If you have read the biography of Steve Jobs by Walter Issacson then you might remember one scene he describes vividly. Jobs, on his deathbed, breathing heavily and sedated, noticed the bad design surrounding him in the hospital environment.
Jobs ripped it off [the oxygen mask] and mumbled that he hated the design and refused to wear it. Though barely able to speak, he ordered them to bring five different options for the mask and he would pick a design he liked… . He also hated the oxygen monitor they put on his finger. He told them it was ugly and too complex.
This may sound absurd, but indeed, medicine and healthcare lacks beauty. We’ve asked before why hospitals are so ugly and dreadful, in addition to any other item used in medicine. The inconvenient truth is that nobody cares. From my own experience in sales at hospitals and in speaking with doctors, I’ve learned that usability, user experience, colors, and design are not relevant factors at all to the utility of the object. However, before “Jobsian times” the same was true for the PC industry. Everybody cared about storage, speed, etc.. It was only with the advent of Apple Computers – when Steve Jobs showed the world how important design truly was to the utility of the hardware – that people started to care about design and aesthetics.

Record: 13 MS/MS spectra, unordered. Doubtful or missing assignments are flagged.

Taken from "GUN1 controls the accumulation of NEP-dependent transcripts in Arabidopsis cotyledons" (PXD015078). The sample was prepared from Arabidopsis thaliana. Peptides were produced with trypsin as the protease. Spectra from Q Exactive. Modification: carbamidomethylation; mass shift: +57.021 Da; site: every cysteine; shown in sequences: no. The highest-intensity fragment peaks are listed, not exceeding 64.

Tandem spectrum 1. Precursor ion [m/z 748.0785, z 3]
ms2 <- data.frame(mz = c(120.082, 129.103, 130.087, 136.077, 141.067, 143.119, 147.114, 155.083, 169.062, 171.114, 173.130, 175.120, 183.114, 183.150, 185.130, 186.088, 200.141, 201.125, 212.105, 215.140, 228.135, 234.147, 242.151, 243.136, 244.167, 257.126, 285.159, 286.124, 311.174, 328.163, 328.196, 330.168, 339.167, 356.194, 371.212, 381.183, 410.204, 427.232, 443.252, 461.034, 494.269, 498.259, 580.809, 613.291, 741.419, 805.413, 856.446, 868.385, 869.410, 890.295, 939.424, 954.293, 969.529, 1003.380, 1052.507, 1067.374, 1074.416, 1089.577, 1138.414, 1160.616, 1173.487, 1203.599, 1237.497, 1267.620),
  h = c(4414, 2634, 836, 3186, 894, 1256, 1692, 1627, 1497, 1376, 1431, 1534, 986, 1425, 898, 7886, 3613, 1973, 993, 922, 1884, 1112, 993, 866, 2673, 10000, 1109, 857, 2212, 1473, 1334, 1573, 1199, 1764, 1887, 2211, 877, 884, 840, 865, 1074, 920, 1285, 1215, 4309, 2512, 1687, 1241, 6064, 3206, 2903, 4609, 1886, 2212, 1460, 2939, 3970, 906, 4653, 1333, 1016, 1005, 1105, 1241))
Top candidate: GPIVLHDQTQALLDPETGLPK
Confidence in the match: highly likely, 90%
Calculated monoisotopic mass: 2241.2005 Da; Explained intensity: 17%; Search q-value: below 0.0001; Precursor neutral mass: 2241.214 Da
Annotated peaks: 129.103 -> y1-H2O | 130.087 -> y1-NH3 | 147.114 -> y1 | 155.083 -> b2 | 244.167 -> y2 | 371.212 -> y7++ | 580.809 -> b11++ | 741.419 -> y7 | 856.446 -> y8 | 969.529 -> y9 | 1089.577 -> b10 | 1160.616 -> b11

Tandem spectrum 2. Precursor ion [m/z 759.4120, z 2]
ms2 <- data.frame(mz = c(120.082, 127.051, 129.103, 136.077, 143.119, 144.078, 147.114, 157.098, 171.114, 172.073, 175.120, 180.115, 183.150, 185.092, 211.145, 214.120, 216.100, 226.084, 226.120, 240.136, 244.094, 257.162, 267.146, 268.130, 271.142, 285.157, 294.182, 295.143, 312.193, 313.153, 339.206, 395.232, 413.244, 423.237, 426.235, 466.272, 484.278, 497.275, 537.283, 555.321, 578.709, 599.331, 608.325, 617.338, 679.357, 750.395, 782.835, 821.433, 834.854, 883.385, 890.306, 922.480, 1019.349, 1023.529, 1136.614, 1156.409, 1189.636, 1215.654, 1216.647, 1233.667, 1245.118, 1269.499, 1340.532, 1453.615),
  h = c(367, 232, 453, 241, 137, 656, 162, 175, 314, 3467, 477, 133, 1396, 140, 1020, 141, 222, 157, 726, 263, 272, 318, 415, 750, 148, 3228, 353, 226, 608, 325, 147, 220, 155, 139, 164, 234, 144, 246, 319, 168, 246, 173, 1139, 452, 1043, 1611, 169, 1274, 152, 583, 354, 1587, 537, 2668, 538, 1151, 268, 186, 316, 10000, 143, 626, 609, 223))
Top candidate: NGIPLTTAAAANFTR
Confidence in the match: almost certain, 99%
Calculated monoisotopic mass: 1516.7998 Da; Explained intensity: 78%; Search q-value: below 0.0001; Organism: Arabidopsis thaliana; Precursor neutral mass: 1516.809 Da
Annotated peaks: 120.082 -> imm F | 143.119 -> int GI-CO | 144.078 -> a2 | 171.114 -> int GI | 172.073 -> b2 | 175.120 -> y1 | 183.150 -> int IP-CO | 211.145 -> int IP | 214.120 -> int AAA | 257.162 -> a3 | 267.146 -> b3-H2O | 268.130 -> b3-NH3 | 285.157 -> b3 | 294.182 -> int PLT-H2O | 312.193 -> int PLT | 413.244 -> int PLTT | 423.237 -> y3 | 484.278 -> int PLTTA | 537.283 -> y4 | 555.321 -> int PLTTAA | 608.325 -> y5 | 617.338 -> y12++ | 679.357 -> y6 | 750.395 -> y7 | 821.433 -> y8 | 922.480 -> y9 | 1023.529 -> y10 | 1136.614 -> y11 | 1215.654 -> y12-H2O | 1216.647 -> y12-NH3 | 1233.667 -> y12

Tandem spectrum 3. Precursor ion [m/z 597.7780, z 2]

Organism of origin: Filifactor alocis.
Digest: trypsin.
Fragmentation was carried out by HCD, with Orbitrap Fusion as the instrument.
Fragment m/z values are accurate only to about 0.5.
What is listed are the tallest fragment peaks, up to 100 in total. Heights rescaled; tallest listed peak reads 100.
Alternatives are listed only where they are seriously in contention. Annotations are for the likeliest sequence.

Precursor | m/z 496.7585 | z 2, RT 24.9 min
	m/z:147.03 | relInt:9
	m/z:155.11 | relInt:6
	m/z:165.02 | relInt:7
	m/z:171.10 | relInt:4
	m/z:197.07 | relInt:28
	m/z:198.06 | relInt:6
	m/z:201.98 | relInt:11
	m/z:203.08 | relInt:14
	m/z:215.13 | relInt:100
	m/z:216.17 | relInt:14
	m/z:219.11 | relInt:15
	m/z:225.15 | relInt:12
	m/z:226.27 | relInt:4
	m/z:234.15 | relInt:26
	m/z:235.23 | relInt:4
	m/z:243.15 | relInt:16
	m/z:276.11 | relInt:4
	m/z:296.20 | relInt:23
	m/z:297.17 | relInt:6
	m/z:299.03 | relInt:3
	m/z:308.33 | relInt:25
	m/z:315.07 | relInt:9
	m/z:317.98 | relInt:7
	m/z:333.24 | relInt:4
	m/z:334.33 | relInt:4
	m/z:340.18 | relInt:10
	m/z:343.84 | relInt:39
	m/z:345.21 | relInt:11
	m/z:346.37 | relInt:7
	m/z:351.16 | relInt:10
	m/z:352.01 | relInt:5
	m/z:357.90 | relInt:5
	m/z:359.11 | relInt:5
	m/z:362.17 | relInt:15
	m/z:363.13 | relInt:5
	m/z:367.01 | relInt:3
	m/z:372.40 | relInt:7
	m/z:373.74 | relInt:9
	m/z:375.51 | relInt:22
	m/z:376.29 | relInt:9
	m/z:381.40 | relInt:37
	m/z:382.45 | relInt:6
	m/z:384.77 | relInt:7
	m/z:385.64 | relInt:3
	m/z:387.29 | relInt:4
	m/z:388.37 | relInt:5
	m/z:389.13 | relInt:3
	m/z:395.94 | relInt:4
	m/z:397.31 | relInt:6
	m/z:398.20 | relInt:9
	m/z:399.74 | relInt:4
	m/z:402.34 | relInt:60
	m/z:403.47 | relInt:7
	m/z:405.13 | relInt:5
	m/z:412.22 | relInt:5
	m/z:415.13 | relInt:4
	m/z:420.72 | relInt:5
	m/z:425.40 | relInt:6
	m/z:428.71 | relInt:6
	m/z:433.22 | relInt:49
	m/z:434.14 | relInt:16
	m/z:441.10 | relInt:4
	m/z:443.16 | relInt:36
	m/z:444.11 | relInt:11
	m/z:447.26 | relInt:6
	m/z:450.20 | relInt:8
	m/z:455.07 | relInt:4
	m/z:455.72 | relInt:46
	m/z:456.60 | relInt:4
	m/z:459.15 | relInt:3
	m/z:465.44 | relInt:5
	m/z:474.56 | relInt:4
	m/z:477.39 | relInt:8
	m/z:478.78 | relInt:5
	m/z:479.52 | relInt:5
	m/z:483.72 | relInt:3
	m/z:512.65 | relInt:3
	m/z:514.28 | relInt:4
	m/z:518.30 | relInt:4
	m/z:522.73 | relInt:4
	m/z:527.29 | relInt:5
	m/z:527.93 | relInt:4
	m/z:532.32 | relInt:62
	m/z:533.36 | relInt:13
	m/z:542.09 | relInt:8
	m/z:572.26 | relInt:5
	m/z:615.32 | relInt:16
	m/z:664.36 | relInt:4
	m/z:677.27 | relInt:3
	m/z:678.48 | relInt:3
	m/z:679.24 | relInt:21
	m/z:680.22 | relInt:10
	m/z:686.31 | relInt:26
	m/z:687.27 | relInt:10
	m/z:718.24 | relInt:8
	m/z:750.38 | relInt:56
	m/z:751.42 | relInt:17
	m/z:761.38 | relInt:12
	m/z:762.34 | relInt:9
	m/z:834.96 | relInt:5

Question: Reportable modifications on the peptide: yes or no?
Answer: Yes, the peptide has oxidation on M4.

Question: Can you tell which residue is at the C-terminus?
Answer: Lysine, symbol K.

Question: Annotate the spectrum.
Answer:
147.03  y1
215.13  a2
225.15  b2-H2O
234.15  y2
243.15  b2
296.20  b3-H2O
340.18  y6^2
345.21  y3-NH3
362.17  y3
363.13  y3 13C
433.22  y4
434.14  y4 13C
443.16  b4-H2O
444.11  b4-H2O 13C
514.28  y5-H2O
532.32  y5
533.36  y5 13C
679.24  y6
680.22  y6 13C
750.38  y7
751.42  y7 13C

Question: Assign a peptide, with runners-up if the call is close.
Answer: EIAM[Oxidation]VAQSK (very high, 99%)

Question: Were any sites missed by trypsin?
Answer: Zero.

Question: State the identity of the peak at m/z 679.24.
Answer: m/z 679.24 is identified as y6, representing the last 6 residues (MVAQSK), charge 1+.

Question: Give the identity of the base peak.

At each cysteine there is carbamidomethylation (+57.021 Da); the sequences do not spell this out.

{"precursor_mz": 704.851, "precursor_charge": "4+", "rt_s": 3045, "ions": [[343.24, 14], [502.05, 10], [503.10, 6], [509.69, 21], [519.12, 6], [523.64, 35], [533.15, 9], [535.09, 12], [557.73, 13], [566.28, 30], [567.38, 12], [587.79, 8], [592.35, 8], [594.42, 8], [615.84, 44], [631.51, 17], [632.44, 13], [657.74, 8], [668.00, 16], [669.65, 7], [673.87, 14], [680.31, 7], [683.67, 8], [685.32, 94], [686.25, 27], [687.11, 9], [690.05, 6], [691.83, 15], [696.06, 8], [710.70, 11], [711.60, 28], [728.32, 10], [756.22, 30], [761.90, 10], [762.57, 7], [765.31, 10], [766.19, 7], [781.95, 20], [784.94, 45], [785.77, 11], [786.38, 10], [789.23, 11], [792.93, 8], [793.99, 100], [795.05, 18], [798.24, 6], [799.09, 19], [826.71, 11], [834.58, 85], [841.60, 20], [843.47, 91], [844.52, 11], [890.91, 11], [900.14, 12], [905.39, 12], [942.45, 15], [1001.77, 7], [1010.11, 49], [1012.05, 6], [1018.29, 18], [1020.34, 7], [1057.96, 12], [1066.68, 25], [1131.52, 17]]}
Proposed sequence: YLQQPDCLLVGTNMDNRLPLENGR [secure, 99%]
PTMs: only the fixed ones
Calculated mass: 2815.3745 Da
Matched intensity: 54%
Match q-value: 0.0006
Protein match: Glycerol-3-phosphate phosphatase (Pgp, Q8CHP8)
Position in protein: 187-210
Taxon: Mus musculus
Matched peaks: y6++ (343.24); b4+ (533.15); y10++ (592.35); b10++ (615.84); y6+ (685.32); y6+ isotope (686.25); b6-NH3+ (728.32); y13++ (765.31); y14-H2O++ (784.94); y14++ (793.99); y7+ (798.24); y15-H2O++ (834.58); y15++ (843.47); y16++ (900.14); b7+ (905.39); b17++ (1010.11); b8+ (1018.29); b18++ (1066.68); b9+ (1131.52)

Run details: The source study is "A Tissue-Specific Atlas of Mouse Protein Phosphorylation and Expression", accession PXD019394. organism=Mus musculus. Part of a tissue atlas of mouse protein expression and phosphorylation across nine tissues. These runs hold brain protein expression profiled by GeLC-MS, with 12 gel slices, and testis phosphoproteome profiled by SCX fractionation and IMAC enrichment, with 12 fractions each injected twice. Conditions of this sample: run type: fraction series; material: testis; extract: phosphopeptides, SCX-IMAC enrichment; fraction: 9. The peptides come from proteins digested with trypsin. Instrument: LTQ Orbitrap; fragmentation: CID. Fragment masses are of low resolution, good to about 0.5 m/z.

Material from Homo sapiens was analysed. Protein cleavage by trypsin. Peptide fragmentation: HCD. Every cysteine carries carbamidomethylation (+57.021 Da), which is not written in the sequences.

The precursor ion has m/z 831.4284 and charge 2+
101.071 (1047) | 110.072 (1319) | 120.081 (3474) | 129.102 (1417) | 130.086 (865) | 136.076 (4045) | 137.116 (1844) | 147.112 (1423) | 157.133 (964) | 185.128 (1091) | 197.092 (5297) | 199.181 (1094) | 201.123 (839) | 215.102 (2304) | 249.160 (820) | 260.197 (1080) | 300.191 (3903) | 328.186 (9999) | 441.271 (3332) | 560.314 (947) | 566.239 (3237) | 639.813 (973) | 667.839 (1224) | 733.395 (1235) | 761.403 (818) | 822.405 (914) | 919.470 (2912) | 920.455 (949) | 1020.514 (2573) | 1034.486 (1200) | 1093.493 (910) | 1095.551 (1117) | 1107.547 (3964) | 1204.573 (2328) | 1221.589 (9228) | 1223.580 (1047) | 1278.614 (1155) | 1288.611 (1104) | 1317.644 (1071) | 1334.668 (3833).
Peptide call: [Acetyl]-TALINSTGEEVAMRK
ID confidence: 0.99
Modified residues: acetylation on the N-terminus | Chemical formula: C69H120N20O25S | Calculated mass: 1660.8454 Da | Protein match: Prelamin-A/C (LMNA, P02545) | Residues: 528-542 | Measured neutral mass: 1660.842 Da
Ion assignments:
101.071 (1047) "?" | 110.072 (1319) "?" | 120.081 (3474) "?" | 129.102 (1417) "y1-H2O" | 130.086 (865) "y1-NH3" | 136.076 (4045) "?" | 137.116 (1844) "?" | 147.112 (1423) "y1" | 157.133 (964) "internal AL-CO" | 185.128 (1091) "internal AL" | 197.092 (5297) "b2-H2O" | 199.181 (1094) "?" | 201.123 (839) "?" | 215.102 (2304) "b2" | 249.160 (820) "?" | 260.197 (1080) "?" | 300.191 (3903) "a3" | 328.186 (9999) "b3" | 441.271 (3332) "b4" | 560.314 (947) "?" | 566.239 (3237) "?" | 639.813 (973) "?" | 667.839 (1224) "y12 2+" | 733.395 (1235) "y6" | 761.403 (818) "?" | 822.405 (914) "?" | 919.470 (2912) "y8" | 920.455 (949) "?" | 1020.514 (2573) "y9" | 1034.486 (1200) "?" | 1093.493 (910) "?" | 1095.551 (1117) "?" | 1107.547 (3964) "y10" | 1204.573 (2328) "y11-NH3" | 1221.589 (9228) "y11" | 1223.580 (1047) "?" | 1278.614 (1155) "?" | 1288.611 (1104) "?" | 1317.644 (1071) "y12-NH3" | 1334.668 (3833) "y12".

It is sad that physicians and other HCPs only care about functionality. Large corporations spend millions in creating a positive and friendly work environment. Google knows that having an amazing workplace heavily contributes to people’s performance and happiness.Walking into a hospital is entirely opposite. There is no design. There is no beauty. Starting from the entrance hall to the oxygen mask Steve Jobs so rightly described as ugly and complex. I truly hope that the future generation of HCPs has an ambition to be surrounded by well designed products.
Although there are many examples of why design in healthcare is broke I am just pasting 2 screenshots from a medical conference and a non-medical conference. You decide within which environment you’d prefer to work.